But we weren’t so sure about that. Technology never works as well as it does in the self-promotional marketing videos. (Click here to see Nissan’s.) So we reached out to Eric Wulf, CEO of the International Carwash Association, to see what he thinks about the “world’s first self-cleaning car.” He’s not exactly sold yet.
Here’s what he told us, in an email:
1. Obviously, this has the potential to be a game-changer. But, from the information I’ve reviewed, it is not yet ready for “prime time.”
2. The surface will degrade quicker than the life of the car, so it is probably not a permanent solution. Sun and stones, for example, will degrade its effectiveness.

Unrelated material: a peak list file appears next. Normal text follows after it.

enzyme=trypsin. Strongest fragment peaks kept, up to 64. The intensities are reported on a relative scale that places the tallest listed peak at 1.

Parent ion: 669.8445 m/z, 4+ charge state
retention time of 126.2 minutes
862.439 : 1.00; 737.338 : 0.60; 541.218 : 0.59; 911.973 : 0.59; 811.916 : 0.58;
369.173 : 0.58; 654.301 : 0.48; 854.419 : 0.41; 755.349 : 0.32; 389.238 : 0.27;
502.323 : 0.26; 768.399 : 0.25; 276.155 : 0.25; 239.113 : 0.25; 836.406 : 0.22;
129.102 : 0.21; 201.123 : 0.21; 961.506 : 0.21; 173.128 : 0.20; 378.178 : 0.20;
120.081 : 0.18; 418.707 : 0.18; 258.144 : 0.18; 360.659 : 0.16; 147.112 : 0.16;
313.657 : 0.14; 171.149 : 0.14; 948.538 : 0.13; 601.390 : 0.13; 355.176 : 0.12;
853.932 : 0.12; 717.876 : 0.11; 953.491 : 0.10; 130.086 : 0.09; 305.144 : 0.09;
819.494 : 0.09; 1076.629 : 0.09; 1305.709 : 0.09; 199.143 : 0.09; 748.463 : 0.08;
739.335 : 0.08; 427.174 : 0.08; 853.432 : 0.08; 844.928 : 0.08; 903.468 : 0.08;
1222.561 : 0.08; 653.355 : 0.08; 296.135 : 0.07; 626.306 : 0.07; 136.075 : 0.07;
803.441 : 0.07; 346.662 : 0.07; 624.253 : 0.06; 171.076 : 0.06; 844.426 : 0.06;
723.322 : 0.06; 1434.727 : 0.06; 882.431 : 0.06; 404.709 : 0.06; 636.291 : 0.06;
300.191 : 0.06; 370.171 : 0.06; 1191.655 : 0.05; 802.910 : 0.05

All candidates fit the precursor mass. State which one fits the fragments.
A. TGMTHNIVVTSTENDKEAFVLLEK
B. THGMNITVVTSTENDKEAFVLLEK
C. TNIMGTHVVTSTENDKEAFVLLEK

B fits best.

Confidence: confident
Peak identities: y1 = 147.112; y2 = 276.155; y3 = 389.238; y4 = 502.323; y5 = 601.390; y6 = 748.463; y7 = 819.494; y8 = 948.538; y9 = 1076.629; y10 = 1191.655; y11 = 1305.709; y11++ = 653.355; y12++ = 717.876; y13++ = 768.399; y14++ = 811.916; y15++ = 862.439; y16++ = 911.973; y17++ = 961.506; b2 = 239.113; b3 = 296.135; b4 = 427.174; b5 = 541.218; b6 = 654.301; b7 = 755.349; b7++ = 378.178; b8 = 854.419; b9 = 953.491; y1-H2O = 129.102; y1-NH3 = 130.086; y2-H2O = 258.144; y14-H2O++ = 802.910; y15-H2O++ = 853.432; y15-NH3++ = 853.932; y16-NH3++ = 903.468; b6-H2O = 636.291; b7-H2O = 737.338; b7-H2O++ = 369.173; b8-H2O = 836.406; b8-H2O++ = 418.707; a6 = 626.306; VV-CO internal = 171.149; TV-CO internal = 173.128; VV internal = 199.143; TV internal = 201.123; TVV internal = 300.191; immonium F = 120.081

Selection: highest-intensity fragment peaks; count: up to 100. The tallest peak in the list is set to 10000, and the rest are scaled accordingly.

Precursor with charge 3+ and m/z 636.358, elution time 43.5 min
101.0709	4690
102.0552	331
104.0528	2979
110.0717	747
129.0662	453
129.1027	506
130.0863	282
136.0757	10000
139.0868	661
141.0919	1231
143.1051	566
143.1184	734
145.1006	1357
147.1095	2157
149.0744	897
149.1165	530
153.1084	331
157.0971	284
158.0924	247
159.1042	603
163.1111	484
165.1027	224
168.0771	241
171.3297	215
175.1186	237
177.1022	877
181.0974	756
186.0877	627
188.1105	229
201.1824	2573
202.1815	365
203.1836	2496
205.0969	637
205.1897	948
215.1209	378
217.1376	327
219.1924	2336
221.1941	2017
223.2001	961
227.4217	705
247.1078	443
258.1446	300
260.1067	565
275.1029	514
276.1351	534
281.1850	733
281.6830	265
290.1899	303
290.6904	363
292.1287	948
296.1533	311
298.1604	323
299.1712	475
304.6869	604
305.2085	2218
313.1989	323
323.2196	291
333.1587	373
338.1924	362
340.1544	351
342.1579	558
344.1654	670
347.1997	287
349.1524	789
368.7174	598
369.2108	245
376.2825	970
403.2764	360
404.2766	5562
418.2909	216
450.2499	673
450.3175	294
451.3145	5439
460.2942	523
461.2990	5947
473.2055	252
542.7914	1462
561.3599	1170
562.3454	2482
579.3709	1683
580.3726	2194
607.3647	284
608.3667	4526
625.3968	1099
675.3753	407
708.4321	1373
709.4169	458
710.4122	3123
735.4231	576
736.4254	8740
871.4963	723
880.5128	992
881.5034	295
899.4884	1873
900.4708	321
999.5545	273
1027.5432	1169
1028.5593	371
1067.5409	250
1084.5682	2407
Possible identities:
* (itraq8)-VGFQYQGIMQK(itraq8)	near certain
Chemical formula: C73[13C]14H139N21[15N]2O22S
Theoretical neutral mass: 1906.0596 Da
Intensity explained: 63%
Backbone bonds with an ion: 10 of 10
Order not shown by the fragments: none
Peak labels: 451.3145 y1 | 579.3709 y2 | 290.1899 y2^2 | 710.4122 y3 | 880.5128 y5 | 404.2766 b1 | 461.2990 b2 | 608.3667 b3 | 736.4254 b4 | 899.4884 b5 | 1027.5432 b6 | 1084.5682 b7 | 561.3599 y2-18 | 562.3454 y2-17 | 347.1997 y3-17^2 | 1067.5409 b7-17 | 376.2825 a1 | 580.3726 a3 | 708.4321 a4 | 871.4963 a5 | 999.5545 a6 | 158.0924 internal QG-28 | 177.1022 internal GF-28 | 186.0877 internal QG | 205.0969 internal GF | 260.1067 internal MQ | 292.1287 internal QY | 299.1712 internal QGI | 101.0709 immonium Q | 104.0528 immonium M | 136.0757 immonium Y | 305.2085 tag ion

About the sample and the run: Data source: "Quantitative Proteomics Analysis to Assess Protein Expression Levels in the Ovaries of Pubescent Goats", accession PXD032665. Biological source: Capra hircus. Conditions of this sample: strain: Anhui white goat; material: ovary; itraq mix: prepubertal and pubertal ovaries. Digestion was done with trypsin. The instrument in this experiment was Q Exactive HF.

3. There seem to be some issues with what colors this will work with, and it isn’t yet perfected for all paint types.
4. There are concerns, particularly in the EU, about the health and environmental impacts of some of the processes to create these products (some of which is under the category of “nanotechnology”). Apparently, current testing methods are not necessarily appropriate for some of these substances.
Also, even when/if these substances are perfected, they do not prevent the cars from getting dirty — it only makes it easier for them to be cleaned. So, while rain might rinse much of the dirt from the car, that doesn’t mean there wouldn’t be dirty cars.
We’re curious what car wash business owners think. If you have any experience with these cars, drop us a line.